And that was the compromise. Even when Bucky himself took the mantle of Captain America. Even then, it wouldn’t be enough. But very nearly, we very nearly got to see that kind of story in the number issues following on from the final chapter of the Death of Captain America trilogy. It was in Man Without a Face that Bucky’s struggle against the monster-roaming-the-countryside-of-his-past intersected with Cap’s own unresolved things from just after the war. But that didn’t last too long. There were big things to knock down, the “Dark Reign” had to be ended, heroes had to re-assume their rightful places.
That’s where Secret Avengers came in. Right at that moment when the proper order to things was being reasserted in the Marvel Universe (Earth-616), and seemingly in our own world too. When the strange, petty, inhuman, vicious began finding its way back into the position of villain, of outsider. It’s that evil in human form that begins to haunt the landscape once more, that now needs to be put to rest. And that’s what a Secret Avengers is for. It’s for the things the Avengers themselves cannot do. It’s counter-insurgency on domestic soil, where the insurgents are bankers and lawyers and realtors who use the civilian infrastructure for the unthinkable. But again, how do you write a book like this during Marvel’s newly-minted “Heroic Age”?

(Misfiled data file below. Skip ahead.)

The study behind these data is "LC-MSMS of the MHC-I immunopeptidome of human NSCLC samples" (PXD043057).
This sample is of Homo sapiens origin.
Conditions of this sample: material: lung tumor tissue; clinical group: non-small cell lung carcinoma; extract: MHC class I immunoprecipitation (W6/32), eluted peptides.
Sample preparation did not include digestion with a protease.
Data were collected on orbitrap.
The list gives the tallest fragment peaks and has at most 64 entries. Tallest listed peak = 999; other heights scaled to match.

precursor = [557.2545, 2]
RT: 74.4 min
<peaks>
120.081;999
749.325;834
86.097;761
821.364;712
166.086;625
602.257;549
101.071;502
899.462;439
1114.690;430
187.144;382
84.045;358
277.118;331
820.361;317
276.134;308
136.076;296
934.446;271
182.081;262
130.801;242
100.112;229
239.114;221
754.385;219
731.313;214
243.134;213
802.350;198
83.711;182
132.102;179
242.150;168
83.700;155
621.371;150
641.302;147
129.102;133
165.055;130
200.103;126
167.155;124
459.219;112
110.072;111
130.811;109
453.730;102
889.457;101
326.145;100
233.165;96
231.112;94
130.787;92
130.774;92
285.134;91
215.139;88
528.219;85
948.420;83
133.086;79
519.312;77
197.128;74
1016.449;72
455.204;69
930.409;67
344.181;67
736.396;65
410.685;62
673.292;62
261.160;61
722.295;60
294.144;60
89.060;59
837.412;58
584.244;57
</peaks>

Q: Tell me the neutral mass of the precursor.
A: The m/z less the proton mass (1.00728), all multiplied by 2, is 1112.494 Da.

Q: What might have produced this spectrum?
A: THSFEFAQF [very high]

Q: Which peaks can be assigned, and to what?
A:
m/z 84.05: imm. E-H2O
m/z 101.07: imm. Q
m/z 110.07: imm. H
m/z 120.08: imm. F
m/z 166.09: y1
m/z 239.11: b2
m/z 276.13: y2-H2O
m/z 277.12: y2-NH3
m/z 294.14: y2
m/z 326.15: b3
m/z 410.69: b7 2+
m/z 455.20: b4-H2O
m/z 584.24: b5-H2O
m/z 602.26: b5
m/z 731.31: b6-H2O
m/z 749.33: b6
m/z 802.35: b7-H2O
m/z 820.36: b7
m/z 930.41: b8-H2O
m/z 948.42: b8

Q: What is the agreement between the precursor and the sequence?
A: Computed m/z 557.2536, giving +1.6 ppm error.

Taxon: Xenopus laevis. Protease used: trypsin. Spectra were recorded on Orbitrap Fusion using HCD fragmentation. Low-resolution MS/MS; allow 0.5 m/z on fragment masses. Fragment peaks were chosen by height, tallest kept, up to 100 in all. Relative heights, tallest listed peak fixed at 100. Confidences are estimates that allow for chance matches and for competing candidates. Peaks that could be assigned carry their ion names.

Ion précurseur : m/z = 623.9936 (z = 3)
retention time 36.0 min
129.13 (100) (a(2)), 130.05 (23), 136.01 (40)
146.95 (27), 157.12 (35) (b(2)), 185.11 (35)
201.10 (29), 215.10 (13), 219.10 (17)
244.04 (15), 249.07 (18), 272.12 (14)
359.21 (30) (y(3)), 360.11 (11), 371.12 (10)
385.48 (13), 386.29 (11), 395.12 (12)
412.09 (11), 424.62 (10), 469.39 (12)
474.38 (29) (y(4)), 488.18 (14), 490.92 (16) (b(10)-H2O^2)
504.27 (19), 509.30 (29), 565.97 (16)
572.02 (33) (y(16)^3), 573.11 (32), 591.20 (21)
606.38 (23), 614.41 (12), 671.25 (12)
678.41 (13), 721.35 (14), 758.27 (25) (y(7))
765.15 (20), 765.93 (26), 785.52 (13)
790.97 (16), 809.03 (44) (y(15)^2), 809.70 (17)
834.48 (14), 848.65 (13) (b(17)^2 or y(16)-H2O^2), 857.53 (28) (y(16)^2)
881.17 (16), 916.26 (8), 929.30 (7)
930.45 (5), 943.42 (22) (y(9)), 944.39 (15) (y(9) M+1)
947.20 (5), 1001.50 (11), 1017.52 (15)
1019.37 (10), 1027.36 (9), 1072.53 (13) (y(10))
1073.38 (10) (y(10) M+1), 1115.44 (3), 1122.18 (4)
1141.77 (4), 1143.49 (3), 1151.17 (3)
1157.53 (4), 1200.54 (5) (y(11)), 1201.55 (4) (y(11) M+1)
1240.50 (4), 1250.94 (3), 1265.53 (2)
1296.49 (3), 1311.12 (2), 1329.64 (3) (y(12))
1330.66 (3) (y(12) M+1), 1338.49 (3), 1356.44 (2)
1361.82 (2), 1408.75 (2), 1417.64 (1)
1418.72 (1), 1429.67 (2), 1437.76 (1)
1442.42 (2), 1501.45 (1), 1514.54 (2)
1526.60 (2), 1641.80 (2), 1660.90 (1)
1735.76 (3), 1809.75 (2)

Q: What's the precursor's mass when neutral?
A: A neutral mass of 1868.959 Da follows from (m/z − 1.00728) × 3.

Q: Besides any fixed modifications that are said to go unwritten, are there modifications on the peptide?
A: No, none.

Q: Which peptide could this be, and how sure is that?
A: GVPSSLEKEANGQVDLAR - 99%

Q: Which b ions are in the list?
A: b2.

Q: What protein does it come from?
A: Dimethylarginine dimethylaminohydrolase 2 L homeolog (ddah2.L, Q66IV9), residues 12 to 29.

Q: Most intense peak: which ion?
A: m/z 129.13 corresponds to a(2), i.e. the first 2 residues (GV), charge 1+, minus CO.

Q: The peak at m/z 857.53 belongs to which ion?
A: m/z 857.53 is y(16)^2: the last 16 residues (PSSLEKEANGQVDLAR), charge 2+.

The 300-pound gorilla in the room, the one I had always been too polite to mention, was exactly this. When will we see the really dirty work play out? When will the Winter Soldier be the Winter Soldier again, when will those unresolved, lurking threat be once more pulled into play again?